Many dowsers today use a pair of simple L-shaped metal rods. One rodis held in each hand, with the short arm of the L held upright, and thelong arm pointing forward. When something is found, the rods crossover one another making an "X" over the found object. If the object islong and straight, such as a water pipe, the rods will point in oppositedirections, showing its orientation. Some dowsers claim best successwith rods made of particular metals, commonly brass, although othersthink that the material is irrelevant if it is the human body itself thatdoes the detecting.
The rods are sometimes fashioned from wire coathangers, and glass or plastic rods have also been accepted. Straightrods are also sometimes used for the same purposes, and were notuncommon in early 19th century New England.In all cases, the device is in a state of unstable equilibrium from which slight movements may be amplified.
Revelatory rods
A man demonstrating dowsing technique using aY-shaped branch
Besides dowsing, divining rods were also used as revelatory devices.Sometimes a rod would be held up in the air, and the rodman wouldask a question. If the rod moved, the answer was "yes". If it did notmove, the answer was "no". The source for this was believed to beeither magical spirits or God; sometimes these types of rods werereferred to as a "Mosaic rod" or "rod of Aaron", referencing the OldTestament prophet Moses and his brother Aaron, who both used rods(presumably straight ones).
Other equipment used for dowsing
A pendulum of crystal, metal or other materials suspended on a chainis sometimes used in divination and dowsing. In one approach the userfirst determines which direction (left-right, up-down) will indicate"yes" and which "no" before proceeding to ask the pendulum specificquestions, or else another person may pose questions to the personholding the pendulum. The pendulum may also be used over a pad orcloth with "yes" and "no" written on it and perhaps other words writtenin a circle. The person holding the pendulum aims to hold it as steadily as possible over the center and its movementsare held to indicate answers to the questions. In the practice of radiesthesia, a pendulum is used for medicaldiagnosis.
Suggested explanations
Early attempts at a scientific explanation of dowsing were based on the notion that the divining rod was physicallyaffected by emanations from substances of interest. The following explanation is from William Pryce's 1778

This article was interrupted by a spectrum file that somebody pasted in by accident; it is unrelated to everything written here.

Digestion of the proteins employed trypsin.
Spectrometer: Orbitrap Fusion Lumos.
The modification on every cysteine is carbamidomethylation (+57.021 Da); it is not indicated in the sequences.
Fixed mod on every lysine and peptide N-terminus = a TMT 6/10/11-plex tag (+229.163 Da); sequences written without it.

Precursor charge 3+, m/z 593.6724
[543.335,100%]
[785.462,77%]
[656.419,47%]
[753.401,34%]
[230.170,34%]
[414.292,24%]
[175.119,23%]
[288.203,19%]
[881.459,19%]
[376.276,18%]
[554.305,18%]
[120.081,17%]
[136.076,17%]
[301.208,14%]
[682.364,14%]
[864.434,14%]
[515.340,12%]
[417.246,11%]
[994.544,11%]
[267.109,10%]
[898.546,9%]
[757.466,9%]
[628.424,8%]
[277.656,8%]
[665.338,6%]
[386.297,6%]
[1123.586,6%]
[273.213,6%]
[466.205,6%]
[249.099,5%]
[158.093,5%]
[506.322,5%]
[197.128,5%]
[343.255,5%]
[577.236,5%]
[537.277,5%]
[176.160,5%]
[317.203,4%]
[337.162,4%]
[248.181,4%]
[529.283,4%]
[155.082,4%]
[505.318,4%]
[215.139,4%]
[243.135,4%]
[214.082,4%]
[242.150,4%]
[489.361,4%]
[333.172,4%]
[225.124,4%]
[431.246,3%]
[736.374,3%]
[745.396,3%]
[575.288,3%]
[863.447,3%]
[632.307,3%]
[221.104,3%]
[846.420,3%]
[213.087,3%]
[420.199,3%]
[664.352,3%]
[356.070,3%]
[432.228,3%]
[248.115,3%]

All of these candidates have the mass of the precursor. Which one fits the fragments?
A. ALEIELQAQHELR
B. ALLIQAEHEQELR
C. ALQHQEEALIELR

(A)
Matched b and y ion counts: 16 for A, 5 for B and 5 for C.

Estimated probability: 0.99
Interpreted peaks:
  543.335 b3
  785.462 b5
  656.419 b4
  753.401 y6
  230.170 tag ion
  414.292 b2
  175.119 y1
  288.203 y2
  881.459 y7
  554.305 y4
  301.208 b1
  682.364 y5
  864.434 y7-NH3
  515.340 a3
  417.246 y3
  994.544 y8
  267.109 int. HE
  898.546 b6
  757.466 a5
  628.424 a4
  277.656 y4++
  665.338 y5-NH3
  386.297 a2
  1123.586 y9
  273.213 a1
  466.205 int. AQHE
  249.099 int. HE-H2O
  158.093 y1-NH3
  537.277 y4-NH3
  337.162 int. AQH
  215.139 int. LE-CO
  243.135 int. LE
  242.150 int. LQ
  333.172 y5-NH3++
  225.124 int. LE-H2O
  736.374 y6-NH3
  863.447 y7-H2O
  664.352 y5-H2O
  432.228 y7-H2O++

Mineralogia Cornubiensis
:The corpuscles ... that risefrom the Minerals, entering the rod, determine it to bow down, in order to render it parallel to the vertical lines which the effluvia describe in their rise. In effect the Mineral particles seem to beemitted from the earth; now the Virgula [rod], being of a light porous wood, gives an easy passage to theseparticles, which are also very fine and subtle; the effluvia then driven forwards by those that follow them, andpressed at the same time by the atmosphere incumbent on them, are forced to enter the little intersticesbetween the fibres of the wood, and by that effort they oblige it to incline, or dip down perpendicularly, tobecome parallel with the little columns which those vapours form in their rise.Such explanations have no modern scientific basis.A 1986 article in
included dowsing in a list of "effects which until recently were claimed to be paranormalbut which can now be explained from within orthodox science."
Specifically, dowsing could be explained interms of sensory cues, expectancy effects and probability.
Skeptics and some supporters believe that dowsing apparatus has no power of its own but merely amplifies slightmovements of the hands caused by a phenomenon known as the ideomotor effect: people's subconscious minds mayinfluence their bodies without their consciously deciding to take action. This would make the dowsing rods a conduitfor the diviner's subconscious knowledge or perception.There is disputed evidence that dowsers have subliminal sensitivity to the environment (through electroception,magnetoception, telluric currents or otherwise) or other paranormal faculties. Soviet geologists have made claims forthe abilities of dowsers,
which are difficult to account for in terms of the reception of normal sensory cues. Some